A new study by three Massachusetts Institute of Technology (MIT) scholars has found that false news spreads more rapidly on the social network Twitter than real news does and by a substantial margin.
A recent documentary on Netflix brought to light again the secretive nature of how these social media giants operate, and how manipulation of users is the driving business model for most of these services. Titled “The Social Dilemma”, it referred to a 2018 study done by researchers at the Massachusetts Institute of Technology in the United States.
The study, which was then published in Science magazine becomes pertinent again as the role of social media in influencing elections, and misinformation surrounding the ongoing pandemic comes to light.
When the study had come out, a co-author of the study, Sinan Aral told CNN that they were “very surprised by the results”. Who wouldn’t be surprised to find out that a majority of the news they absorb is actually fake!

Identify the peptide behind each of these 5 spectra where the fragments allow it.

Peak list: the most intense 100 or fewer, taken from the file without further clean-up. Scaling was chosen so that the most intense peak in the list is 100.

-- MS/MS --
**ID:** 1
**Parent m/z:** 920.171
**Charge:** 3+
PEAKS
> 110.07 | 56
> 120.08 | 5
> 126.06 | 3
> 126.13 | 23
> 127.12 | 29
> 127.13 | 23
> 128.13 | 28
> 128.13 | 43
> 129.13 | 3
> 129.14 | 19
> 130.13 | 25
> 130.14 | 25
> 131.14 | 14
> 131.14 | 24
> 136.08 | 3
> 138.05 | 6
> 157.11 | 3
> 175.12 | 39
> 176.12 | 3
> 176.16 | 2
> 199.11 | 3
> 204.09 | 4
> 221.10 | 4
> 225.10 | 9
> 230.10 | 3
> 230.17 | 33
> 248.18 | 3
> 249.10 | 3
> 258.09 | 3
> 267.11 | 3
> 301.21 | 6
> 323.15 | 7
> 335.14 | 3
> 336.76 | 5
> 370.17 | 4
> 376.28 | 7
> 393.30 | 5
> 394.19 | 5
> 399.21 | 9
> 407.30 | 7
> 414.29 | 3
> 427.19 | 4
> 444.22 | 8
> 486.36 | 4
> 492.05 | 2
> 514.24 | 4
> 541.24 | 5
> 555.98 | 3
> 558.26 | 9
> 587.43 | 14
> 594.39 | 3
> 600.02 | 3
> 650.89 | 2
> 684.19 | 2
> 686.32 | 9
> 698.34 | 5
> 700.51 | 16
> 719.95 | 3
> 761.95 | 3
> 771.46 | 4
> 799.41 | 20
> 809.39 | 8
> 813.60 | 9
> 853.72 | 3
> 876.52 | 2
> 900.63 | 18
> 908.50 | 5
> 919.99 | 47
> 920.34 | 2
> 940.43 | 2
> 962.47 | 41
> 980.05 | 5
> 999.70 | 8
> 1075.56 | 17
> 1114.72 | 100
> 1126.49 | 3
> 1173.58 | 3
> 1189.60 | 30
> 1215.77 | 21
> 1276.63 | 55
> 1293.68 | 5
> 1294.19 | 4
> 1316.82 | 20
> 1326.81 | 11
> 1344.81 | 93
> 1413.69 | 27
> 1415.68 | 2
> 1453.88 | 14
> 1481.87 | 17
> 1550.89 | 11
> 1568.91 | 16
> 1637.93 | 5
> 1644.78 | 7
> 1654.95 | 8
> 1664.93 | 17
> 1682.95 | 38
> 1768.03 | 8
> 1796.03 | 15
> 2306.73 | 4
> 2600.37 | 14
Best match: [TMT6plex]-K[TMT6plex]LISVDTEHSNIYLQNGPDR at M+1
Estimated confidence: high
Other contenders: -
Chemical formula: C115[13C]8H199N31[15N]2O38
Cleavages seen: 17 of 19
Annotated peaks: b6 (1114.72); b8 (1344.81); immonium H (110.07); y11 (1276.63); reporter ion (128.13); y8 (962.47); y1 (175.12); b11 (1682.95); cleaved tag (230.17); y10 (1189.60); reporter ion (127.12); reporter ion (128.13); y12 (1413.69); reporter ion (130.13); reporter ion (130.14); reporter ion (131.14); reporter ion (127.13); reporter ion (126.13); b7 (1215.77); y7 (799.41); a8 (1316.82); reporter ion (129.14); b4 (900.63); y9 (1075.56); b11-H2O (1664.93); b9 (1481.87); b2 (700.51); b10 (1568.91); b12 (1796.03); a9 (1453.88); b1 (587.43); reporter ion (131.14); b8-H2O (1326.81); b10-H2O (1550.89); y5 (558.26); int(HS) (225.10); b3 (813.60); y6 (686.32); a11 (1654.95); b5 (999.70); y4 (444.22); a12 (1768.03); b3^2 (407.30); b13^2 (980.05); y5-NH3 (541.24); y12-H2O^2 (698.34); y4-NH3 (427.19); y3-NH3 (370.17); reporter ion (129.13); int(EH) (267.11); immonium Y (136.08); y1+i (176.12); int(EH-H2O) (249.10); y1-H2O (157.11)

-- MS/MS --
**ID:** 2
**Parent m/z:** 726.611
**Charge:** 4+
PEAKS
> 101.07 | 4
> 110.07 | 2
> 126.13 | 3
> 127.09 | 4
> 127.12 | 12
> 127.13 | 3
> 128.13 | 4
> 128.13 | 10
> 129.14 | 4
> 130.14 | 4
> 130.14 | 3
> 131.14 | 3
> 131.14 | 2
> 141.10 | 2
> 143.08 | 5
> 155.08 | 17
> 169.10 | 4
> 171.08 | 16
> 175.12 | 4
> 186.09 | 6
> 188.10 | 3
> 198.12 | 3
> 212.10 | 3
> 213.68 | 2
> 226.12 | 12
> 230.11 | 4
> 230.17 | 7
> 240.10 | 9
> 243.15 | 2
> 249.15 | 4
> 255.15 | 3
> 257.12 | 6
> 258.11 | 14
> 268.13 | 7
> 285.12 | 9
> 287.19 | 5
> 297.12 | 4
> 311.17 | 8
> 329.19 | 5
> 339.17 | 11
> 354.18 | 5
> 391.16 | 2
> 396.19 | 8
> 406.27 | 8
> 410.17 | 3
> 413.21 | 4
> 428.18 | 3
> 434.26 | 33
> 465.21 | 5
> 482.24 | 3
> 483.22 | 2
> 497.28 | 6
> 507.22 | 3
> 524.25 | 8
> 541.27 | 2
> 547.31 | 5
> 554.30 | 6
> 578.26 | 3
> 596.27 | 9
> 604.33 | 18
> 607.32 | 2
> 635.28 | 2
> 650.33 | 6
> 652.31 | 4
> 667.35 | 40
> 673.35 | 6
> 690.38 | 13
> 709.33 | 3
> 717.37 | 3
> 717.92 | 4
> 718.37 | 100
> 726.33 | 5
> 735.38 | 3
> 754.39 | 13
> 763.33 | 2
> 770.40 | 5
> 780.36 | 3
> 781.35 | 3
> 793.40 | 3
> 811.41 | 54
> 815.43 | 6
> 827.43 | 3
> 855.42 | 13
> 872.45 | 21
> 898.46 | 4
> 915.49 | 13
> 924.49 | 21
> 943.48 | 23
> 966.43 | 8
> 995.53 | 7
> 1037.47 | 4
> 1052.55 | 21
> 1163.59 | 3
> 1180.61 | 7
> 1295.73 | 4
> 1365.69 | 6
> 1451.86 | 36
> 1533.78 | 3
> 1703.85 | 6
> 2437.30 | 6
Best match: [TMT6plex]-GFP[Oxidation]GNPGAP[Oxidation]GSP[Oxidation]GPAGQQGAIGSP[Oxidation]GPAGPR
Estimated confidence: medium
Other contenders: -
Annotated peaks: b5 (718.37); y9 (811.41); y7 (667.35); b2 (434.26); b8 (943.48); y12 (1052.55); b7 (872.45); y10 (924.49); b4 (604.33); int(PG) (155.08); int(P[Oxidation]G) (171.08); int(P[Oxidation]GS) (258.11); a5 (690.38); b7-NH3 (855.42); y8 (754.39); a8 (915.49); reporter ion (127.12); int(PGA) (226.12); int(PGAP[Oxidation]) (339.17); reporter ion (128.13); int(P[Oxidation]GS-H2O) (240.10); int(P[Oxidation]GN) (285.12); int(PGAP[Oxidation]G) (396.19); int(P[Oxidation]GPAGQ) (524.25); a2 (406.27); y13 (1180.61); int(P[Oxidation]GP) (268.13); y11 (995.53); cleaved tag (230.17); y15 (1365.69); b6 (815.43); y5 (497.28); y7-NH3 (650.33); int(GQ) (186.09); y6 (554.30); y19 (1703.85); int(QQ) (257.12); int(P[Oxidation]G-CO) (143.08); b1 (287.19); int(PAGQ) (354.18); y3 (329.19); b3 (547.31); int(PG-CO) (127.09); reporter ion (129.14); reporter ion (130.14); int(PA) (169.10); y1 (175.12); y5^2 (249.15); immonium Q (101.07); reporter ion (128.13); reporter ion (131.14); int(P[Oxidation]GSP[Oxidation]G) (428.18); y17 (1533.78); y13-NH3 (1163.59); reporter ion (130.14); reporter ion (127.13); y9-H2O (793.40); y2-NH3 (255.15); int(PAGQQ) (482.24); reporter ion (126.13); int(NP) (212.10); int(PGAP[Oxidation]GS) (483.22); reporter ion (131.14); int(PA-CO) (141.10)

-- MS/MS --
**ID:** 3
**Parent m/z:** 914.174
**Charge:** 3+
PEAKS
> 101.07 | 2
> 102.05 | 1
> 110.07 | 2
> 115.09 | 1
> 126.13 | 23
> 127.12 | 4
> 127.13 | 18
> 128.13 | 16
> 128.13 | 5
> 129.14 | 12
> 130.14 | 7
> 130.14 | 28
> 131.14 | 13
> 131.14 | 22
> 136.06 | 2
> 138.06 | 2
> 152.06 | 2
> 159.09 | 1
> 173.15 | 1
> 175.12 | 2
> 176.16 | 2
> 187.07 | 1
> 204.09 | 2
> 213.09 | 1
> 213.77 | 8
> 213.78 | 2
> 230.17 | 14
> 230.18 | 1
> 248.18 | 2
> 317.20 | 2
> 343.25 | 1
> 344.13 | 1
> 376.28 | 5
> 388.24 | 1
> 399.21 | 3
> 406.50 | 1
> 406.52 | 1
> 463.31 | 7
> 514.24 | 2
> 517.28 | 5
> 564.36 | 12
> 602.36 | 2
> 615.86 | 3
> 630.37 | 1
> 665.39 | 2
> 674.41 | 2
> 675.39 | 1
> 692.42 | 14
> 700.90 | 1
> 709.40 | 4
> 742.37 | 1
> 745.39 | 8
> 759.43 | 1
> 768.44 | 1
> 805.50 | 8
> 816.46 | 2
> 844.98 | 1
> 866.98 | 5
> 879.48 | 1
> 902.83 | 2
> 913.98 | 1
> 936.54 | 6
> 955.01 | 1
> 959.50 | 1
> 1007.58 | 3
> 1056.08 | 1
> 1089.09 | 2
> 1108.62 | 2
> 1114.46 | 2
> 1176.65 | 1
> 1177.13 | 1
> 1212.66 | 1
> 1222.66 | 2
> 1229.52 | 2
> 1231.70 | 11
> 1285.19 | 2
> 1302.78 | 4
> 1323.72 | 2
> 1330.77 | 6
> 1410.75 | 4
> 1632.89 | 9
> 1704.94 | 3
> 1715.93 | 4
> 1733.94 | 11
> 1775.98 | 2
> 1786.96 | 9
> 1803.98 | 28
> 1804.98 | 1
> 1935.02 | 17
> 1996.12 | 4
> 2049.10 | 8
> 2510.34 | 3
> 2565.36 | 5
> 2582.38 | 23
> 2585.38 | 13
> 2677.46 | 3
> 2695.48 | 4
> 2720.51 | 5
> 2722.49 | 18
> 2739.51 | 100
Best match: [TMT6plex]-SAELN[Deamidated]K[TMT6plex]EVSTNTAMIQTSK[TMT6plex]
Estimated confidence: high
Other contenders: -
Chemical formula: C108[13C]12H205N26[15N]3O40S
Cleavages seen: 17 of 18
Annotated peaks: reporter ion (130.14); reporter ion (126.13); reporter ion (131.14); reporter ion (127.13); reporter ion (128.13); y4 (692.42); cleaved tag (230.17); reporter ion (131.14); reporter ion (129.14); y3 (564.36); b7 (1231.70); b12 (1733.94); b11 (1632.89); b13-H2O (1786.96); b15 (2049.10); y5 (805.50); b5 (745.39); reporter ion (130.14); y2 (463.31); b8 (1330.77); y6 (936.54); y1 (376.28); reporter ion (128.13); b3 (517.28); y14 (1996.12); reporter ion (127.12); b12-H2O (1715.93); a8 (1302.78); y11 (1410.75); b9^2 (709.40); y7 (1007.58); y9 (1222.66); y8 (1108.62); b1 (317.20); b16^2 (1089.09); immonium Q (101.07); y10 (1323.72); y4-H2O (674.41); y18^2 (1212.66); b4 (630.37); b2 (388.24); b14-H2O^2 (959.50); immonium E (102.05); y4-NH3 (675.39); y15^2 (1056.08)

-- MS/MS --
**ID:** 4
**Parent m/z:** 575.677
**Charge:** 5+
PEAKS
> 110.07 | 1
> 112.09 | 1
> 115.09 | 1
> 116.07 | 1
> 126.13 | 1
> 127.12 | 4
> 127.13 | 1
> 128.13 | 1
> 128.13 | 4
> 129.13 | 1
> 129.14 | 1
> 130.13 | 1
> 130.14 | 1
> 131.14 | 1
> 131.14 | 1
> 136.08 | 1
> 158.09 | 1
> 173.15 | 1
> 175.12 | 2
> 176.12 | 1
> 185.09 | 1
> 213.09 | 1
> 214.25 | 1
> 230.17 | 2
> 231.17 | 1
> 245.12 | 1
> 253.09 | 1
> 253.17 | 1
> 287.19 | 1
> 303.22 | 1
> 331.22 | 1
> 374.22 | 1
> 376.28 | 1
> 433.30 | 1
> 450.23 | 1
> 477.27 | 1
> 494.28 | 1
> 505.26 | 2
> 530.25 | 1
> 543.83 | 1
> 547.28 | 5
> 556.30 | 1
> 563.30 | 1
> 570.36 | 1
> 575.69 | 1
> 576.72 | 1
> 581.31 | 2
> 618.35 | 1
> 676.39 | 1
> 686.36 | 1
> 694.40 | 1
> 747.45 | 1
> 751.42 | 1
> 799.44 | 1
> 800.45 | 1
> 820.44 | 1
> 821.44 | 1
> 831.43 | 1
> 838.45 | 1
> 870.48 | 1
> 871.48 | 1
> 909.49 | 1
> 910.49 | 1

"I find it disturbing," Aral told CNN.
Moreover, the scholars found, the spread of false information is essentially not due to bots that are programmed to disseminate inaccurate stories. Instead, false news speeds faster around Twitter due to people retweeting inaccurate news items.
The study provides a variety of ways of quantifying this phenomenon: For instance, false news stories are 70 percent more likely to be retweeted than true stories are. It also takes true stories about six times as long to reach 1,500 people as it does for false stories to reach the same number of people.
When it comes to Twitter’s “cascades,” or unbroken retweet chains, falsehoods reach a cascade depth of 10 about 20 times faster than facts. And falsehoods are retweeted by unique users more broadly than true statements at every depth of cascade.